With the flux of new songs in my ears, I’m discovering new feelings and connections with my music. Now I’m finding songs that speak to problems I face as a youth today, not dated problems or lifestyles from thirty or more years ago. New music is giving me new inspiration for my writings and new understandings of emotions. GNR is all about telling authority to “fuck off!” and metaphorically coming in the face of adversity. It’s an empowering message but with the angst brought upon by grunge music, listeners have discovered that it’s ok to not always act so tough. We can be in touch with our emotions and be sad if need be.
I’d like to find some bridge between both messages. I’d like to have that rank stench of cool on my cowboy boots and leather pants while rocking the understanding and worldly vibe of a flannel shirt. Most importantly, I want to listen to new music.
My first assignment in my Intro to Poetry class was to read Mark Doty’s 1995 book of poetry titled Atlantis, based mainly on the death of his partner to AIDs. In the poem “Long Point Light” a lighthouse speaks and says, “The morning’s the size of heaven. What will you do with it?”
As we went over the line in class today, it made me think about what my days have consisted of; nothing worth commenting on and basically the exact problem with my life and that quote.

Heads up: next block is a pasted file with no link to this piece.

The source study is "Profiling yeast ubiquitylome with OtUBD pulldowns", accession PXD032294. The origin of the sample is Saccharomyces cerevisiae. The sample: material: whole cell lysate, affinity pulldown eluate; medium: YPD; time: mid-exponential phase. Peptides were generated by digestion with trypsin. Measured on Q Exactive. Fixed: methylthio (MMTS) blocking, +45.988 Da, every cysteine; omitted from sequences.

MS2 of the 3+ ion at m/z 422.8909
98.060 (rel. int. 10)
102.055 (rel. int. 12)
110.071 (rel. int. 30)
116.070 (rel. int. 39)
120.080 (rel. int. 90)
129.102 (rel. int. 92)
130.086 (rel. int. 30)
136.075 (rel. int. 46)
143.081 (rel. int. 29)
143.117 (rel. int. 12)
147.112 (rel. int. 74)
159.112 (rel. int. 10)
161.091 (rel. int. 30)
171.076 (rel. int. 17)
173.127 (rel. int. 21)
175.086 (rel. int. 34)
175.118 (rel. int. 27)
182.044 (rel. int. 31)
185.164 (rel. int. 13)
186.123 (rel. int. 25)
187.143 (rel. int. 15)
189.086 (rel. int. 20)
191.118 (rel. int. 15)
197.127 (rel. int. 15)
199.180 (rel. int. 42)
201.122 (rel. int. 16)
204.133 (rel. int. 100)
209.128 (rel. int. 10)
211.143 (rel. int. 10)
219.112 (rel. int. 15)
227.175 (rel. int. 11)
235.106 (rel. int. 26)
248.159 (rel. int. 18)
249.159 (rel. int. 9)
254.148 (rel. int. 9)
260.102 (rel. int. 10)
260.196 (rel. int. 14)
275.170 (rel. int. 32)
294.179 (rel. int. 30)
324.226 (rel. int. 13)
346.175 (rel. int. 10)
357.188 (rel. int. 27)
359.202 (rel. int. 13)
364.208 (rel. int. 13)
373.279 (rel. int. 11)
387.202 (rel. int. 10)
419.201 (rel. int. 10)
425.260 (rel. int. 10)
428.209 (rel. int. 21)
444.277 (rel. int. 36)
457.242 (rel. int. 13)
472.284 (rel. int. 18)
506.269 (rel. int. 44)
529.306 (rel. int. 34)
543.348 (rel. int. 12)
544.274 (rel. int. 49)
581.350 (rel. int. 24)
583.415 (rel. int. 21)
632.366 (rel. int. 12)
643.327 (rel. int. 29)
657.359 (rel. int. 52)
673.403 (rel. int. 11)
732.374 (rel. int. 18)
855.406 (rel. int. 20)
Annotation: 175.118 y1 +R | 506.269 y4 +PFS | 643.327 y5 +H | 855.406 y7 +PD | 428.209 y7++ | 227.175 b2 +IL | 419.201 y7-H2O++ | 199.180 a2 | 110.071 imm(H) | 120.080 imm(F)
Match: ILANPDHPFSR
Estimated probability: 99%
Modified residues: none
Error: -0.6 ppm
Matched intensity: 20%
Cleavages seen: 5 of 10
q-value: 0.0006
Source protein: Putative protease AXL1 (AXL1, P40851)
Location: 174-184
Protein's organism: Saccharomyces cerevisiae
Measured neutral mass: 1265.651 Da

When the first day of the semester came around I was thanking God for giving me something productive to do with my days. I lost my job at the beginning of August and went through a few good weeks of consistent reading and writing which is ideally how I’d like to spend my time. But then, while reading the depressing Sylvia Plath novel The Bell Jar, I hit my own slump and didn’t do much of anything for a while. School will hopefully put me back on track.
Back to the Doty quote, how can I treat every day like it’s the start of some kind of paradise? I’ve been able to do this from time to time. On a good month, I can have one or two gloriously full and productive days a week. But how can you be more consistent? I would like to be able to treat every day this way or at least most of my week.